Horses play an important role for humans [1
]. Different from other species used for, e.g., meat, milk and eggs or wool, the domestication of horses was mainly based on the need for work in the field, as well as transport of goods and humans. In order to meet these needs, horses were selected early on for their locomotion. This is still the most important selection criterion in horse breeding today, as horses are kept for work as well as for athletic purposes [1
]. Evaluation and measurement of equine locomotion has a long history. Eadweard Muybridge carried out one of the very first scientific investigations taking pictures of a cantering horse, and he showed that there is a phase during canter where all four legs are off the ground [2
]. In livestock farming, accelerometry facilitates lameness detection and provides information about movement in small ruminants and dairy cows [3
]. For accelerometry of horses, accelerometer devices have been placed on the sternum [5
], on the dorsal hoofwall [7
], or even sandwiched between hoof and horseshoe [8
]. A number of studies have reported on the accelerometry of either one front hoof or both front hooves [5
], with only one study reporting accelerations of all four hooves [12
]. Anatomical markers and video-based motion analysis systems have been used in combination with accelerometry [5
]. Comparing these methods for the investigation of hoof slippage on soft ground, accelerometry has been shown to be superior to kinematic techniques [14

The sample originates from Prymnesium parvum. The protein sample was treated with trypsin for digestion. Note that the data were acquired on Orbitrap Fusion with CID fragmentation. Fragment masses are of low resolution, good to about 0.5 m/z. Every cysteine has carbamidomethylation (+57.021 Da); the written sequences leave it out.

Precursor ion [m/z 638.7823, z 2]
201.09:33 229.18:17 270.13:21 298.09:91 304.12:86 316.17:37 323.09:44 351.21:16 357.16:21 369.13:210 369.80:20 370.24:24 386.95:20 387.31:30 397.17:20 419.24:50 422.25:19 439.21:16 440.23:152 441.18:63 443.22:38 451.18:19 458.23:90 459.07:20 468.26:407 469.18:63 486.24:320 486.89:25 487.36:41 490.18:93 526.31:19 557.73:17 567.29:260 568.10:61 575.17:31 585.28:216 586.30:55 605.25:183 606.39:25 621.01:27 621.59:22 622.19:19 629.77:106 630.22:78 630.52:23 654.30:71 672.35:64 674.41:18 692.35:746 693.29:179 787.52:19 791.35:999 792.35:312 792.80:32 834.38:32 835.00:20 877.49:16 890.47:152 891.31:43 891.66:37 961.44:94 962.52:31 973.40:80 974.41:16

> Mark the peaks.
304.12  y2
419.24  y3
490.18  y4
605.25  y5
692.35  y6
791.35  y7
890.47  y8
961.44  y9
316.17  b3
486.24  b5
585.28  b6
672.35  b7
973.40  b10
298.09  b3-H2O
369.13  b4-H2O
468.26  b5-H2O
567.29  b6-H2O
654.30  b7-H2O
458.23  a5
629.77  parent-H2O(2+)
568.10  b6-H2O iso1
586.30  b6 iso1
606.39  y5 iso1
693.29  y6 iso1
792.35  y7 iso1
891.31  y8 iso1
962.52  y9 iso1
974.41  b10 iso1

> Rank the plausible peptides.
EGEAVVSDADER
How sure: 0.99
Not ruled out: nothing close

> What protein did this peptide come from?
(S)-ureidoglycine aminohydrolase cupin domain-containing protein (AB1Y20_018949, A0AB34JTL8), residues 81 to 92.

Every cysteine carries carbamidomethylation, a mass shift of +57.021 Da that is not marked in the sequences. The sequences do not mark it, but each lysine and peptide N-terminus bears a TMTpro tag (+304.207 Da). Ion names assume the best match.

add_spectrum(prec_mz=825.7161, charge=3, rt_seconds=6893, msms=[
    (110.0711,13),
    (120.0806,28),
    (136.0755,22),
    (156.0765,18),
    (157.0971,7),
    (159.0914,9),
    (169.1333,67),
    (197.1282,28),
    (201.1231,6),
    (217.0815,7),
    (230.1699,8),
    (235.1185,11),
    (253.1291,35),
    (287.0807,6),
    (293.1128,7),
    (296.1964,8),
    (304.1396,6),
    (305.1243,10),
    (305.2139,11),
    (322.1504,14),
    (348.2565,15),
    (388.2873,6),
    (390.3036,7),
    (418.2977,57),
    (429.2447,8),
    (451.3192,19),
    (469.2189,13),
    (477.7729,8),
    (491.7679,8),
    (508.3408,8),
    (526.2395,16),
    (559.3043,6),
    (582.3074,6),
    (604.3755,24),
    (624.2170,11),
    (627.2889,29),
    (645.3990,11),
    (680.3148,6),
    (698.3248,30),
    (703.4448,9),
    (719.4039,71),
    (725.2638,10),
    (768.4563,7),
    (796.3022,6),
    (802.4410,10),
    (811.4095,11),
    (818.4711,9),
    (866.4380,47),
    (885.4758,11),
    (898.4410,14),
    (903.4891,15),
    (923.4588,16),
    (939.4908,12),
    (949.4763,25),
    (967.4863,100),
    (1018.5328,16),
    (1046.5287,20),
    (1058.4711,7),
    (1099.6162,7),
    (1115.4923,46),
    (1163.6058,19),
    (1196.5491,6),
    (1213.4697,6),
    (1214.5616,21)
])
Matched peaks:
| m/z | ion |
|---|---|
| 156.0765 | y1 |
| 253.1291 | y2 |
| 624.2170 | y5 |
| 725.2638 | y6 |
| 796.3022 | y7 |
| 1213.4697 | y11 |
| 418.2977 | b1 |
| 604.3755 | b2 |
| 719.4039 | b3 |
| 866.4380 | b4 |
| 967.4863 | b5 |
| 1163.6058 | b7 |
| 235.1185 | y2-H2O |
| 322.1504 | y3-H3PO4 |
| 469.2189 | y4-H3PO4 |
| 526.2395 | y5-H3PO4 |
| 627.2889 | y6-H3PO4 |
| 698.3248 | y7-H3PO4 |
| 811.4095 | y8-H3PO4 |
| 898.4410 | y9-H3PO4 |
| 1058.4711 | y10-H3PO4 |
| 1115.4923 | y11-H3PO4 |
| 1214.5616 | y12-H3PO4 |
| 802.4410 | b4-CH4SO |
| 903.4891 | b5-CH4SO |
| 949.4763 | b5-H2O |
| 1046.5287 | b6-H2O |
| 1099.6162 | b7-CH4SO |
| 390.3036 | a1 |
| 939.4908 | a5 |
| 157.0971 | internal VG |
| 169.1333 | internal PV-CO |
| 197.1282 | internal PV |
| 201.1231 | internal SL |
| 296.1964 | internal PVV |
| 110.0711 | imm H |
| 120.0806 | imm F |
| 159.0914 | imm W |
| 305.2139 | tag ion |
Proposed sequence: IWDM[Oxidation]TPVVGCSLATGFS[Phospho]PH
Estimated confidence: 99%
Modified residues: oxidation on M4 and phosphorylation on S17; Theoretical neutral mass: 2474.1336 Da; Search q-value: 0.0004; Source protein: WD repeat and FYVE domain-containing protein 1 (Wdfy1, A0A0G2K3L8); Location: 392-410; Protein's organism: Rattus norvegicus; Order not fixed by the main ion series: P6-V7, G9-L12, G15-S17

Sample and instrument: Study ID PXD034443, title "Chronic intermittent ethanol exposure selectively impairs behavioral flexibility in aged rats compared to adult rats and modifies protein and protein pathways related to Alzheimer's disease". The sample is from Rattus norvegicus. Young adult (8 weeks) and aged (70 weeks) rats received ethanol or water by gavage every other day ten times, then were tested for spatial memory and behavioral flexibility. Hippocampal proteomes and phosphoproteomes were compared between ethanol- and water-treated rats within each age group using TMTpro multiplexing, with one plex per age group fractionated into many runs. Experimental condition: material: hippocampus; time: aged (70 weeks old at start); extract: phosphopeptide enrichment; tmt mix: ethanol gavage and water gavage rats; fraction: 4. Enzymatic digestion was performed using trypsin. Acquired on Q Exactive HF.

]. In recent years, accelerometers have been commonly combined with inertial sensors, which have become more and more popular for gait and locomotion analysis. Nonetheless, because of the ease of use of the small, light, and wireless accelerometers, and the distinct motion patterns measured, accelerometry is still very popular. The equine hoof is an ideal location to investigate acceleration changes associated with shoeing [11
] as the hoof of the horse is subject to marked accelerations and decelerations during locomotion. These depend on the velocity of the horse, the velocity of the hoof during the swing phase, the mass of the hoof (including the shoe if shod), and on the quality of the ground surface where the locomotion takes place. Therefore the accelerations associated with different types of shoes should be compared in the setting that they are intended for.
Using the horse for long distances and every day makes it necessary to prevent excessive hoof wear. In the 15th century B.C., the first form of hoof protection was to cover the sole with variable materials, while in the 1st century B.C., the sole was covered with a metal plate [15
]. When steel shoes were adopted, additional features of horse shoes were seen, such as studs and toe grabs [16
]. Studs are widely used in horses working on soft surfaces, while their use on hard surfaces changes the angle of the hoof to the ground during weight bearing with increased pressure on the heels and some instability at push off [17
]. A single stud was found to markedly reduce slippage on soft ground; however, compared to a medial and a lateral stud, it might create foot rotation [18
]. While toe grabs are used to provide grip to the horse on slippery surfaces, they are also a potential risk for injuries caused by stumbling if the toe grab is caught in the ground, or by direct contact between a limb and the grab [19
]. Slipping on hard surfaces, such as concrete, is very much dependent on the material properties of the shoe itself, as was shown when comparing shoes with flat ground surfaces made of rubber, steel, or plastic [9